Fairytale home, cultural icon

The loveliest castle in the world,” enthused Lord Conway, an 18th century English soldier and statesman, after visiting Leeds Castle. His Lordship was a trifle biased, but not much.

Among the oldest and most romantic of England’s “stately homes,” Leeds Castle certainly ranks among the world’s most splendid castles. Set on two small islands in the middle of a natural lake near Maidstone, Kent, it’s a dignified and graceful centrepiece of some 500 acres of exquisite parkland.

The site was first occupied in 856 AD by a manor house, one of the principal residences of the Saxon royal family. The manor was probably built for Ethel-bert IV, the King of Kent, who four years later became King of England.

After the Norman Conquest in 1066, the victorious William the Conqueror ordered the construction of a stone fortress on the islands to subdue the defeated Saxons. It was an imposing structure, even in those days. Massive walls and battlements set in a lake which measured depths of 10 metres. Not an easy hurdle for an invader.

Lord Leyburn, one of England’s great fighting barons, gave Leeds Castle as a gift in 1278 to “the august prince and my most dear Lord Edward thnoble King of England and my fair Lady Eleanor Queen of England.”

Edward I and his queen, Eleanor of Castile, loved Leeds, using it as a place of rest and for hunting when they needed a break from the affairs of state. And so began the royal ownership of the castle — Edward III, Richard II and Henry V all held court at Leeds, which was still a rugged fortress.

Henry VIII, monarch of many wives, spent a large fortune transforming the fortress into a lavish Royal palace. He enlarged and reconstructed the buildings and grounds into a comfortable royal playground. The present-day “Henry VIII Banqueting Hall” bears testament to Henry’s work and contains many features and artifacts dating back to 1517. However, the castle passed out of royal hands in 1552 when Edward VI gave the castle and its lands to Sir Anthony St. Leger for helping to subdue the “quarrelsome” Irish.

The castle then passed through many owners who in turn neglected the property. By 1926, the once-royal residence was a shambles. The family of the owner, faced with heavy death duties, put it up for sale. American newspaper millionaire William Randolph Hearst planned to buy it but his English agent cabled: “Needs expenditure of large sums to make it habitable. Not a bath in the place. Only lighting by oil lamps. Servants’ quarters down in dungeons.” Hearst went house-hunting elsewhere.

Around this time, Mrs. Wilson-Filmer, who later became Lady Baillie, saw through the mess to the castle’s real charm and character. She purchased it using an inheritance from the U.S. and then spent the next 48 years — and millions of dollars — restoring the castle to its former glory. By the mid-1930s, Leeds Castle had been transformed into one of England’s great houses and once more became a social hot-spot, well- known for its lavish hospitality. Lady Baillie entertained kings and queens, plus Hollywood stars such as Douglas Fairbanks, Errol Flynn and Jimmy Stewart. However, Lady Baillie disliked publicity, so the regal parade at Leeds was seldom in the news. During World War II, the castle was used as a military hospital.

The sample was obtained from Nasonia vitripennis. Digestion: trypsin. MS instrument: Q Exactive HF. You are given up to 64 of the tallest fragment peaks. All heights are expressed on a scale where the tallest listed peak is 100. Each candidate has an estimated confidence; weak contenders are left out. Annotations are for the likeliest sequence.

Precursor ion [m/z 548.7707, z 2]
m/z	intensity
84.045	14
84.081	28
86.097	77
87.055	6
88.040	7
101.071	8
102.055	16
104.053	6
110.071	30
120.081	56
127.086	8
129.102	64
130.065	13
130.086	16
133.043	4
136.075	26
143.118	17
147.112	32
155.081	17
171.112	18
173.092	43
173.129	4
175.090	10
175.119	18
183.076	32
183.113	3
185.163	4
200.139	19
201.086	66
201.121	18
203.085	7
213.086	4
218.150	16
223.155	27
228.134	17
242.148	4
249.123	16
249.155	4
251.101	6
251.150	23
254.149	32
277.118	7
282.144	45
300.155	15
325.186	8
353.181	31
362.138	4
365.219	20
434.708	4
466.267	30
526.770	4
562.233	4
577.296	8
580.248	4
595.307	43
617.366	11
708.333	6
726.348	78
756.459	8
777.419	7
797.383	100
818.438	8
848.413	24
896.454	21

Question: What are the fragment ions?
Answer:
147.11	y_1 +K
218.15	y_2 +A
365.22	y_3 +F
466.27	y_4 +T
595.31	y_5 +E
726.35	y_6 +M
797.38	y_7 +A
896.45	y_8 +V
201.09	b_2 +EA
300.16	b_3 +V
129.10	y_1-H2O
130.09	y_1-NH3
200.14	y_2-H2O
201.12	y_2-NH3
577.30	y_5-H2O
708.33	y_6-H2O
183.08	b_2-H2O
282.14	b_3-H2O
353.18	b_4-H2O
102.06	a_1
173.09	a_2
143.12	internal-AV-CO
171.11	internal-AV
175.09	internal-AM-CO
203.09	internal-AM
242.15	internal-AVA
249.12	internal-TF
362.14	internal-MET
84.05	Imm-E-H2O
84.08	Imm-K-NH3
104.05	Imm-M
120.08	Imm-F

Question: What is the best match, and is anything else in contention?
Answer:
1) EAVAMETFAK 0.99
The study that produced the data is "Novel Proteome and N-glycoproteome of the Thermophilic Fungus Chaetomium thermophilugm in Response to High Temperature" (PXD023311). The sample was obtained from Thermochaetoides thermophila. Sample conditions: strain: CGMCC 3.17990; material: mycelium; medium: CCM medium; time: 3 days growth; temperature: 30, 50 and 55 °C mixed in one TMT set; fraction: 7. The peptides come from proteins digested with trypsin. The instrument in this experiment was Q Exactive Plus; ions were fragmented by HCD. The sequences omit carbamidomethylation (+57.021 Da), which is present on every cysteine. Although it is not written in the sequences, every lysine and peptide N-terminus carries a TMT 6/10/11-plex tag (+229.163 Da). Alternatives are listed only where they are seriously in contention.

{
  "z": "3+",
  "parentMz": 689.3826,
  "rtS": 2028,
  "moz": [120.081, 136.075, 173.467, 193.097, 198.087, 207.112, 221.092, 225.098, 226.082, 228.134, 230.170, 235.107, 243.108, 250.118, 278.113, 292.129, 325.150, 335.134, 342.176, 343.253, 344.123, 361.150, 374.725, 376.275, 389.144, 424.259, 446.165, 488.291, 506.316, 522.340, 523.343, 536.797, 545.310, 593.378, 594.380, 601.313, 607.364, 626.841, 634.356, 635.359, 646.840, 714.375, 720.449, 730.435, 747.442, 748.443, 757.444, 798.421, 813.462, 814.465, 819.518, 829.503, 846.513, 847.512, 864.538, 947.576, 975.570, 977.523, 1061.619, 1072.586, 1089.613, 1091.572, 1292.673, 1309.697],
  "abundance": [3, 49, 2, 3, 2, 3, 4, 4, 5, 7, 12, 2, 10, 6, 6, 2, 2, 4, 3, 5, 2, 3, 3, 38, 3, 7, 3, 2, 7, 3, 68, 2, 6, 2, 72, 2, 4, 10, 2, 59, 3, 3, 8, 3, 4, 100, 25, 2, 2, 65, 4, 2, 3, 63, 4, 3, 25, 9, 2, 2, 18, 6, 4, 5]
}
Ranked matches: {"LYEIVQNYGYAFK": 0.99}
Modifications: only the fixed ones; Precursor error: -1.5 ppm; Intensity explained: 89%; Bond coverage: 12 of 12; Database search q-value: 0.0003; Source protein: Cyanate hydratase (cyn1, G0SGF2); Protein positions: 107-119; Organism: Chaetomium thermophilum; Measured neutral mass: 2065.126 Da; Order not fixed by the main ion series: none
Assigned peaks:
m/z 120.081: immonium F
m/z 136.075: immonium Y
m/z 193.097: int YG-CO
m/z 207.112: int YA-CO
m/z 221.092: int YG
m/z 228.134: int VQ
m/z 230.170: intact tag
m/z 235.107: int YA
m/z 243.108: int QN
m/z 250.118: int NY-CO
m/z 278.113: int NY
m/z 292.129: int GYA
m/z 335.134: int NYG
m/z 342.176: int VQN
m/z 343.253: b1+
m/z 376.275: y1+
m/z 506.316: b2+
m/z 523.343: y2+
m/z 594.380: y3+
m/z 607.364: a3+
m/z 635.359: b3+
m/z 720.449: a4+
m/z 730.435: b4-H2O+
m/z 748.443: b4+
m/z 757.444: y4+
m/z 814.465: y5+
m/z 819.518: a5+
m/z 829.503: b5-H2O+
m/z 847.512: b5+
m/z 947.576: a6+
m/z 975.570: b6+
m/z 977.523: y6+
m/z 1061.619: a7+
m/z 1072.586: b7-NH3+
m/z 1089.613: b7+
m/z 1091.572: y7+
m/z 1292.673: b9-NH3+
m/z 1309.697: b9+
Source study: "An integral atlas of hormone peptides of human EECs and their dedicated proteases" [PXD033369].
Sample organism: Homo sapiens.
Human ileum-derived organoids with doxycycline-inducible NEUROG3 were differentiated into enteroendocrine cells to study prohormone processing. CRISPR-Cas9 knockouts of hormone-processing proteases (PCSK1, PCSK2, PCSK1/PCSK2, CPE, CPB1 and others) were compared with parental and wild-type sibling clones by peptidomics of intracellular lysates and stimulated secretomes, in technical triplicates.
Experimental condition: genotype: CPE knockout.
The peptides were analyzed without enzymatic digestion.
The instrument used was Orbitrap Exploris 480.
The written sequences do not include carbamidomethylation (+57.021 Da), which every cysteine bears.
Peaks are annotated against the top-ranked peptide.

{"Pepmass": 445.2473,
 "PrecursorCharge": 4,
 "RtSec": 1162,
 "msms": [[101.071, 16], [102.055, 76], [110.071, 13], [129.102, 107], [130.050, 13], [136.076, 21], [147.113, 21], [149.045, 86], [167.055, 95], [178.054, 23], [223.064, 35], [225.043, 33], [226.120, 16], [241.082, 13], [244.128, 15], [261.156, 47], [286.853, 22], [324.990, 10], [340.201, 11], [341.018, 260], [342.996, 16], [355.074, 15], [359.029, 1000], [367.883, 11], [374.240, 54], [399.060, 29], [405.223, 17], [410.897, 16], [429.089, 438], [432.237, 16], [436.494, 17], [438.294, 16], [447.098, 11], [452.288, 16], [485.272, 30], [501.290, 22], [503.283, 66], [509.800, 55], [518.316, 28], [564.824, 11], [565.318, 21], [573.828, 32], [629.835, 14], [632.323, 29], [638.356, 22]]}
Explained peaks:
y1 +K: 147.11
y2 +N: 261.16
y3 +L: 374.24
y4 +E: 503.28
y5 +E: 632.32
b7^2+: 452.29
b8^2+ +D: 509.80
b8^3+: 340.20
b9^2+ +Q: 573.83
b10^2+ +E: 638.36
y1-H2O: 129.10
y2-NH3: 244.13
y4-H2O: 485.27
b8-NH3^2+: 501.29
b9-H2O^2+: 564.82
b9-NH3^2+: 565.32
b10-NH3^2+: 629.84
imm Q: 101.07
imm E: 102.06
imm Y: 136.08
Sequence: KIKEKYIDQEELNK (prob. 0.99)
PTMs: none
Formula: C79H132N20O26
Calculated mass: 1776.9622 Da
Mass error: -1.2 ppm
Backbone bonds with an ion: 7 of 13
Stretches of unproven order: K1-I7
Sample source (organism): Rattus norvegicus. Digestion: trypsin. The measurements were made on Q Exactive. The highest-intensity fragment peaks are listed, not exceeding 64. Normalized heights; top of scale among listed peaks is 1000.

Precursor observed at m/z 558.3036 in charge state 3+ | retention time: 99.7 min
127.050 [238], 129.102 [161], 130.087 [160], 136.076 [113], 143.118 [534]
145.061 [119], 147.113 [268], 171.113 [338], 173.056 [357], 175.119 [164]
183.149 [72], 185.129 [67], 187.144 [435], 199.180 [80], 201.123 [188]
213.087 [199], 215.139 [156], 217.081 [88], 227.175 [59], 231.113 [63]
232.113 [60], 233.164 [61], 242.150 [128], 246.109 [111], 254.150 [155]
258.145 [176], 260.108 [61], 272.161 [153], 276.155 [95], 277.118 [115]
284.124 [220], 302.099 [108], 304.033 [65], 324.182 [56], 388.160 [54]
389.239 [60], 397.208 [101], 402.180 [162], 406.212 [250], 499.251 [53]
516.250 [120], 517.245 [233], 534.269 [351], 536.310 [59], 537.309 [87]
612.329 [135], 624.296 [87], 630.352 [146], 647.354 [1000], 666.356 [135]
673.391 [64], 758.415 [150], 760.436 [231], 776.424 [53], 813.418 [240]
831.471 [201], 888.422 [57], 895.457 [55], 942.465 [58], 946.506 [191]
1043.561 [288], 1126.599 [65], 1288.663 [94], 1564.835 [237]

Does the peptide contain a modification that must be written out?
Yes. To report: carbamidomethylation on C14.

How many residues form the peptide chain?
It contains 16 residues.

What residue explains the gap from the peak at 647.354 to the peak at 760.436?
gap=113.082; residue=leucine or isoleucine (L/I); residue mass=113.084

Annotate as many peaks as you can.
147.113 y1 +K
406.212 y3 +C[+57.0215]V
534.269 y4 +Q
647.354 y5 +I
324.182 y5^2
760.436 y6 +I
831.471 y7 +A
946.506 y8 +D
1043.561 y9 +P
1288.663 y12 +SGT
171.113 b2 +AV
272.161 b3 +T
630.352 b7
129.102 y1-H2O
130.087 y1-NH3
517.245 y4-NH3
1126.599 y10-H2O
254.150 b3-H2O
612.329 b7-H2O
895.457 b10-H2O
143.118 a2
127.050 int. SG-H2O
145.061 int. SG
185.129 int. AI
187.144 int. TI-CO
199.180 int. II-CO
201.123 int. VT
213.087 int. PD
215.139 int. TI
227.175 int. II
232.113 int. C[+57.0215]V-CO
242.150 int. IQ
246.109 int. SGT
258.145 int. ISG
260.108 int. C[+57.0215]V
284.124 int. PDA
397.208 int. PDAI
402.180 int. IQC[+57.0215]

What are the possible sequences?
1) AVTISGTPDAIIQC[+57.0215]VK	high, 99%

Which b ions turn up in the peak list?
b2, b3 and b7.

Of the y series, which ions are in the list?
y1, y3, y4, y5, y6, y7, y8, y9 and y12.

After the war, Lady Baillie lived a quieter life and conceived the plan for a charitable trust to give the castle to the people of Britain forever.

Upon her death in 1974, the castle and extensive grounds were willed to the Leeds Castle Foundation to preserve it in perpetuity “for the benefit and enjoyment of the public.” Leeds Castle receives no major grants or government funding — income is raised from the thousands who visit the castle each year, international medical conferences and special events.

Today, Leeds Castle is a panorama of architecture from the 12th to the 20th centuries. From the Norman gatehouse to Henry VIII’s “Maiden’s Tower,” it’s an historical charmer. Inside, it’s a treasure house of art, antiques and objects d’art.

It’s also home to an impressive calendar of cultural events, including ballooning festivals, open-air concerts, flower shows, food and wine festivals, vintage car exhibits, art festivals, one of the most spectacular fireworks displays in southern England, and special Saturday evening Kentish dinners in the timber-framed Fairfax Hall.

Everyday attractions at the castle include the “Duckery,” a collection of unusual ducks, geese and swans; the Wood Garden, a tranquil area for a pleasant stroll past streams and lakes; the Culpeper Garden, a classic English country garden; the Aviary, home to more than 100 rare species of birds; and the fascinating Maze consisting of some 2,400 yews. There’s also a 9-hole golf course, constructed in 1930.

But the star attraction at Leeds Castle is its series of open-air concerts, held on the last Saturday of June and the first Saturday of July. This year marks the 21st anniversary of the concerts. At the premiere, 36,000 people crowded in the grounds, but since then the crowds have been limited to 16,000 and prices raised to £22, with £2.50 added if you want a seat rather than find a spoton the lawn — and it’s a quick sellout every year. It’s quite an experience, with many concert goers bringing with them the most lavish of picnics — complete with candelabras, champagne… the works. And to top it all, the event goes out with a bang — lots of them — as the cannons of the Royal Artillery join in the rousing finale of Tchaikovsky’s 1812 Overture.

Like the castle itself, it’s simply breathtaking.